It’s a Great Time to Be a Gardener

pink gaura (Gaura lindheimeri 'Siskiyou Pink')

pink gaura (Gaura lindheimeri ‘Siskiyou Pink’)

Not until they reach middle age, or later, do most people develop an interest in gardening.
For the first half of their lives, most simply lack the patience required to stop and smell the roses, much less take care of them. But as people age and begin to stay home more and go out less, they develop a natural kinship with the sedentary plants around them and so, in the end, become gardeners.
Today, as baby boomers advance into middle age and beyond, it is a great time to be a gardener. The number of new plant varieties available increases exponentially every year, and it makes sense for nurseries to grow these new varieties to meet the needs of an expanding population of gardeners. Also, in a culture of visual bombardment, there is a never-ending demand for what is different, exotic or new-looking.
Many new plant varieties attract attention not, as you might think, because of their flowers but because of their foliage. A case in point is the new ‘Pink Marble’ photinia. Photinia has long been a standout among shrubs because of one peculiar characteristic: Its leaves, when first formed, are a bright scarlet red – before they eventually turn to a prosaic green.
The ‘Pink Marble’ photinia variety, however, has leaves that first appear red and pink, then change to pink and green – and finally transmute into green foliage that is edged and splashed with white.
Another noteworthy new shrub is Berberis ‘Bonanza Gold.’ Berberis or Japanese barberry is primarily known for its burgundy foliage varieties. But now ‘Bonanza Gold,’ with chartreuse leaves, has also taken the stage. It is a semi-dwarf that grows to a height of 3 feet.
A new Japanese maple, Acer palmatum dissectum ‘Palmatifidium,’ is destined to reach exalted status in the pantheon of small trees. With the descriptive common name of “weeping eagle’s claw maple,” its foliage is broader, stronger and more pendant than that of other Japanese maples. Leaf color is a shimmering, iridescent green, and tree height will not exceed 15 feet.
The other day, I was at the nursery and – as a double victim of love at first sight – had to pick up two plants that I had never seen before. One was Gaura ‘Siskiyou Pink,’ a spreading, drought-tolerant perennial with burgundy foliage and wispy pink flowers. All varieties of Gaura (rhymes with Laura) are known for their self-sowing prowess and will obligingly cover any patch of well-drained soil in the course of time. I also had to take home a Phygelius ‘Pink Elf’ whose hanging tubular flowers bloom for months on end. I had grown the common Phygelius, or cape fuchsia, with reddish-orange flowers before and could not resist its cousin that bloomed in pink.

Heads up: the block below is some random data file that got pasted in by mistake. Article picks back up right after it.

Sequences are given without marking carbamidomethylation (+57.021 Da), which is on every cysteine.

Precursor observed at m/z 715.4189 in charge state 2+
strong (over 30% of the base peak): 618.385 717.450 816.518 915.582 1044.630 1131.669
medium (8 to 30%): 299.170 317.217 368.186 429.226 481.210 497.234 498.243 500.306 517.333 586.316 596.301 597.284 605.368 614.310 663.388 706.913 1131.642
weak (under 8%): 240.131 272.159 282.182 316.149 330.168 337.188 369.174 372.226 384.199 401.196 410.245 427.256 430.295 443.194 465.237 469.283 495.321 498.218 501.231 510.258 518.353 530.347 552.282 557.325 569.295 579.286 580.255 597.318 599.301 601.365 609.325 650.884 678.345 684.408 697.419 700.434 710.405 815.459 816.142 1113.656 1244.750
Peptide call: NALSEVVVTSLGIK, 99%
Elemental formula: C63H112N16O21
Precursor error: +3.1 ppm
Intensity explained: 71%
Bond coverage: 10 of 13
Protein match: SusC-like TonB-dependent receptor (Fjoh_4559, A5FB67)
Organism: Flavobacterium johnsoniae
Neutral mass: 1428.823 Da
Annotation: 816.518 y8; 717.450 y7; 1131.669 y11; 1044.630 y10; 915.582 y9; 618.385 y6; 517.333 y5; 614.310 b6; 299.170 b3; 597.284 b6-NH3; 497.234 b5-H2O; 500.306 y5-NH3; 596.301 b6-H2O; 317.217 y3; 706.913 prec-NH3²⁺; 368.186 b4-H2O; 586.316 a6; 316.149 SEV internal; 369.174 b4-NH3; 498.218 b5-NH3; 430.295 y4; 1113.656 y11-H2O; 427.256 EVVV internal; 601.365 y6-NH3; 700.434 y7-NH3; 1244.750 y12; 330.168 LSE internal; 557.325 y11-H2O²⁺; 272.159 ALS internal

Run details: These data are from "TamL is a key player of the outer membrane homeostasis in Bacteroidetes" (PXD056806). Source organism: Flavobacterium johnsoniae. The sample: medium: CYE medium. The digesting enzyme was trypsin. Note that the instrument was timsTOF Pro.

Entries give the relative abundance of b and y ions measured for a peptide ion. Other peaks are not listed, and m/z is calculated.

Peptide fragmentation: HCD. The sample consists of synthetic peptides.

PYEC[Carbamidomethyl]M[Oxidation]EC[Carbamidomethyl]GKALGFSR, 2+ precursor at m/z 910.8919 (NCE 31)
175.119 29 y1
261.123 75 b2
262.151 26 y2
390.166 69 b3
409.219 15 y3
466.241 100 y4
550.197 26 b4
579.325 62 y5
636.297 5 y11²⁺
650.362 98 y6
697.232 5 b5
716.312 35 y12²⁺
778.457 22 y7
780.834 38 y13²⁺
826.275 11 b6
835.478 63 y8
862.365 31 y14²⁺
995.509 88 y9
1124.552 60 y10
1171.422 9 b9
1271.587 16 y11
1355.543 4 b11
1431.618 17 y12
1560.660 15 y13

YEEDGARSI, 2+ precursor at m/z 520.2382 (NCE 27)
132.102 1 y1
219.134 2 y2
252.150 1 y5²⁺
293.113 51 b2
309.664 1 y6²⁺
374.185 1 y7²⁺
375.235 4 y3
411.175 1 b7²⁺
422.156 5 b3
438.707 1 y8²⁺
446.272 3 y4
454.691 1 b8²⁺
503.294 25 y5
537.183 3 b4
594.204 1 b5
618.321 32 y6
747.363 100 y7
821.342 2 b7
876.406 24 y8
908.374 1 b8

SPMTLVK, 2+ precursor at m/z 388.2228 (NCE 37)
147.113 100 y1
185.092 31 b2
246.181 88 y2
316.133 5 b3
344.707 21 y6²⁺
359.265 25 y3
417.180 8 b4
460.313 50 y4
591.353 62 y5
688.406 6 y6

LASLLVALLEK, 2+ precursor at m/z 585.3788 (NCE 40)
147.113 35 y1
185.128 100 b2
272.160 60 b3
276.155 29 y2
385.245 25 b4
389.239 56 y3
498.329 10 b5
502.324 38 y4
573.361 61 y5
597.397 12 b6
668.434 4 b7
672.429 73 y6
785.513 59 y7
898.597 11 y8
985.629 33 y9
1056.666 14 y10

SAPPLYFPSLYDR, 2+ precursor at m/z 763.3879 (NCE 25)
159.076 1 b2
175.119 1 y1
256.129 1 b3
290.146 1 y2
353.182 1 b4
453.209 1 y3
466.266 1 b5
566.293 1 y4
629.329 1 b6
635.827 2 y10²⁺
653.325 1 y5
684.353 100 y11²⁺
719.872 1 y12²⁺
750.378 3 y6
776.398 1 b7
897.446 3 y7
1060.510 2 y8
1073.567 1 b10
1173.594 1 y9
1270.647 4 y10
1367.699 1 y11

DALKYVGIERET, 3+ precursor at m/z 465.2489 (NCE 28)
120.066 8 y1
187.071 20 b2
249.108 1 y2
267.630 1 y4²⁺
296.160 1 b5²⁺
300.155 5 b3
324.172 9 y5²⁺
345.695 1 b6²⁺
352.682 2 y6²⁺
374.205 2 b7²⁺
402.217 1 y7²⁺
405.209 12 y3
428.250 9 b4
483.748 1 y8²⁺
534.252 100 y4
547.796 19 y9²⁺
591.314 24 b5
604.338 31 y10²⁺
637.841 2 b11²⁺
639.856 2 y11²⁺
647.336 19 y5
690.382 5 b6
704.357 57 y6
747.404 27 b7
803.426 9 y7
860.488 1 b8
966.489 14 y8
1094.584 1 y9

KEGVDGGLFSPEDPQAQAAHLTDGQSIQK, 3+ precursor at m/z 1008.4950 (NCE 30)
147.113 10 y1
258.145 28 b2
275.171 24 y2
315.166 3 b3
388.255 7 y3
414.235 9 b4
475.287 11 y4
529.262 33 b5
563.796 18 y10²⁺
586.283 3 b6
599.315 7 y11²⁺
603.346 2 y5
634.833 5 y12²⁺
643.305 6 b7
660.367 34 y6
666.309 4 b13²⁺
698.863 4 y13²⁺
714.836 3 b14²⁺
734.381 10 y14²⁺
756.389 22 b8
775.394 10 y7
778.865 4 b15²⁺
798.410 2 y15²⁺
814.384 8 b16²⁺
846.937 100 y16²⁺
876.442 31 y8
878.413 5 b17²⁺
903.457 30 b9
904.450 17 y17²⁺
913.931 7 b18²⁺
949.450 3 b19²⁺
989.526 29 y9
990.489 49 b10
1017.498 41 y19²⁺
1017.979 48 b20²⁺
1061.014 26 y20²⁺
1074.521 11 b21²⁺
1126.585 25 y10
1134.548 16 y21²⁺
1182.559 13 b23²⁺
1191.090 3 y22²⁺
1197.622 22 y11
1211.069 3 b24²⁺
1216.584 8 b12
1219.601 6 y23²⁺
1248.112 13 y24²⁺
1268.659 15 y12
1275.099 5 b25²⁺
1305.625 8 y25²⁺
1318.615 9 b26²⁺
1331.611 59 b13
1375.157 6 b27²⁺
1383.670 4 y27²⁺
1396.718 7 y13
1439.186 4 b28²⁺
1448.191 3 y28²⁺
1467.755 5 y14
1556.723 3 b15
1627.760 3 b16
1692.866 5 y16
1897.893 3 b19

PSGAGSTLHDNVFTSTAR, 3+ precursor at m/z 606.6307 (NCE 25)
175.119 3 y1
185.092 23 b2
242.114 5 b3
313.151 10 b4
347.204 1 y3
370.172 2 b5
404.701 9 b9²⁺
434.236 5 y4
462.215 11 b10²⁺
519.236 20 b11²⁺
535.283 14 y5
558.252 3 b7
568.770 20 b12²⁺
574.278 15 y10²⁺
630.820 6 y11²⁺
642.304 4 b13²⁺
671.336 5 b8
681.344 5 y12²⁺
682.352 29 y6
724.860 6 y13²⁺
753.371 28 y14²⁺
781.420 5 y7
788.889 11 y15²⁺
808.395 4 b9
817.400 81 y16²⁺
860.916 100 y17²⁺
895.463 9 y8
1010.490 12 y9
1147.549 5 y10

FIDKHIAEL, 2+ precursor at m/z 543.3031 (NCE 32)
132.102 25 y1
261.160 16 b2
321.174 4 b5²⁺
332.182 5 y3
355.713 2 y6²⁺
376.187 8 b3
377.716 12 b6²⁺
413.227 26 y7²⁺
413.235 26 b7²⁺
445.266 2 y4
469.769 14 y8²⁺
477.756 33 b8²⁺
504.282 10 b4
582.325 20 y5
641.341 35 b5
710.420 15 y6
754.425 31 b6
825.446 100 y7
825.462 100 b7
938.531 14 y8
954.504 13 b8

Another plant that I was introduced to recently was a lavender-flowered Epidendrum orchid. Epidendrums are easily the toughest of all orchid types. They bloom practically year-round and are especially suited to container growing. By chance, I happened upon several large tubs of lavender epidendrums on a partially shaded patio in Sherman Oaks.
In more than 20 years of plant-watching in the Valley, I had only seen red, orange and yellow epidendrums and was pleasantly surprised at the sight of these lavender beauties. How do you care for epidendrums? The general recommendation is to regularly feed them with diluted, high nitrogen liquid fertilizer in spring and summer, but I have seen plenty of Epidendrums thrive on virtual neglect.
Be on the lookout for many new varieties of long-flowering, low- maintenance shrub and ground-cover roses. ‘Panda Meidiland’ is a white ground-cover rose with deep green foliage that flowers from spring to fall. ‘Acadia’ is a compact floribunda, growing to only 2 feet in height, with bronzish-orange blooms.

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